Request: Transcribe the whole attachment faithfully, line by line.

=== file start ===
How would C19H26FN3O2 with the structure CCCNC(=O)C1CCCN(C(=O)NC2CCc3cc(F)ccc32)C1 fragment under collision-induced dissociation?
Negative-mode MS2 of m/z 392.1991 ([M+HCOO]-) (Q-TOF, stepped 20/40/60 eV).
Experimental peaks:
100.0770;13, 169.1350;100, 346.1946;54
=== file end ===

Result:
How would C19H26FN3O2 with the structure CCCNC(=O)C1CCCN(C(=O)NC2CCc3cc(F)ccc32)C1 fragment under collision-induced dissociation?
Negative-mode MS2 of m/z 392.1991 ([M+HCOO]-) (Q-TOF, stepped 20/40/60 eV).
Experimental peaks:
100.0770;13, 169.1350;100, 346.1946;54